The idea that “one touch” in marketing isn’t enough to see real results stems from various marketing principles and observations about consumer behavior. Here are some reasons why a single marketing touchpoint is often insufficient:
The Rule of Seven:
This is a classic marketing principle which suggests that a prospect needs to “hear” the advertiser’s message at least seven times before they’ll take action to buy that product or service. While the exact number can vary, the core idea is that repeated exposure is essential
Complex Buying Decisions:
For many products and services, the buying decision is not straightforward. It requires research, consideration, and validation. Multiple touchpoints can help guide a potential customer through this decision-making process.
Consumers are bombarded with countless messages every day. It takes repeated exposures for a brand or message to stand out and for consumers to begin trusting that brand or message.
A single exposure may not be enough for a person to remember a product, service, or brand. Multiple touchpoints increase the chances of recall when a purchasing decision arises.
Different Channels, Different Audiences:
People consume information through various channels – TV, radio, online, social media, and more. A multichannel approach ensures that the message reaches the target audience wherever they are.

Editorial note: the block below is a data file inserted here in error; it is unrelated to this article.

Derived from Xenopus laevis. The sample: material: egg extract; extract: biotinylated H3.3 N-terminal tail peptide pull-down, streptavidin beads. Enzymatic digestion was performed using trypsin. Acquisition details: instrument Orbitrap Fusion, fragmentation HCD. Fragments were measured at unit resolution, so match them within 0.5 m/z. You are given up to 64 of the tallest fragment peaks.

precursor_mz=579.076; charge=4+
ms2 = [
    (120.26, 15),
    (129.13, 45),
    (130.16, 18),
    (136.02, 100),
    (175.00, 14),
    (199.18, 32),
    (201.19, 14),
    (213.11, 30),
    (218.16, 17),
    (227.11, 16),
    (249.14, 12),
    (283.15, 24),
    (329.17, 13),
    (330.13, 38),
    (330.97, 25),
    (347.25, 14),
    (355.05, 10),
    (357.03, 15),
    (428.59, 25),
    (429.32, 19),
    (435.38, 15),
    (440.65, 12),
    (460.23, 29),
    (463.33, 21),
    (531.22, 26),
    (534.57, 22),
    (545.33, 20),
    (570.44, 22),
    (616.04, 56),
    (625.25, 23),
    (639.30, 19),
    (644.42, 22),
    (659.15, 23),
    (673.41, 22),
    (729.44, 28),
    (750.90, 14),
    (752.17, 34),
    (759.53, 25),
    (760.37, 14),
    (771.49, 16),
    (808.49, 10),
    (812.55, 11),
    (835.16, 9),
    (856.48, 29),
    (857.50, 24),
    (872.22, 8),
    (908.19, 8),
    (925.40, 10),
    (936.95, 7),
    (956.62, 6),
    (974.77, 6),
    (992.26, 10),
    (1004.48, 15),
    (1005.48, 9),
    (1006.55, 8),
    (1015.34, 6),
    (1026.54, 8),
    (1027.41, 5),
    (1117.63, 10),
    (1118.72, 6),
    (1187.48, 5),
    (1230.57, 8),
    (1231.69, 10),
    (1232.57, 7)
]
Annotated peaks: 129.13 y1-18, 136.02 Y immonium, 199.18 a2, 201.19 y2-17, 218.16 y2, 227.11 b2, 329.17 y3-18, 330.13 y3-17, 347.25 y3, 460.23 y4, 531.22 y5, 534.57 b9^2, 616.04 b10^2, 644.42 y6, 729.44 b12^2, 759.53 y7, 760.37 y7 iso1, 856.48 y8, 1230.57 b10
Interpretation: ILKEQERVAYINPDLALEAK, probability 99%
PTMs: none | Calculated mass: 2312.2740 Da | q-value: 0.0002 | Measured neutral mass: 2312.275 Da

Depending on when and where consumers encounter marketing messages, they might be in different states of mind. Multiple touchpoints allow for messages to reach consumers in different contexts and emotional states.
Each time a potential customer encounters a brand or message, it reinforces the previous message and strengthens brand recognition and recall.
In most markets, businesses face stiff competition. One touchpoint might be drowned out by the noise of competing messages. Repeated touchpoints can help a brand remain top-of-mind for consumers.
Addressing Different Pain Points:
Different messages can address different needs, benefits, or pain points. Multiple touchpoints allow a brand to highlight various aspects of a product or service, catering to a broader audience.
Engagement and Interaction:
Modern marketing is not just about broadcasting a message. It’s about engaging with consumers. Multiple touchpoints allow for varied types of interaction, from watching an ad to participating in a social media contest to reading a detailed product review.
Given the complex nature of decision-making and the myriad of messages competing for a consumer’s attention, it’s clear why a single touch in marketing is often not enough. A strategic, multifaceted approach ensures that messages resonate and drive the desired action.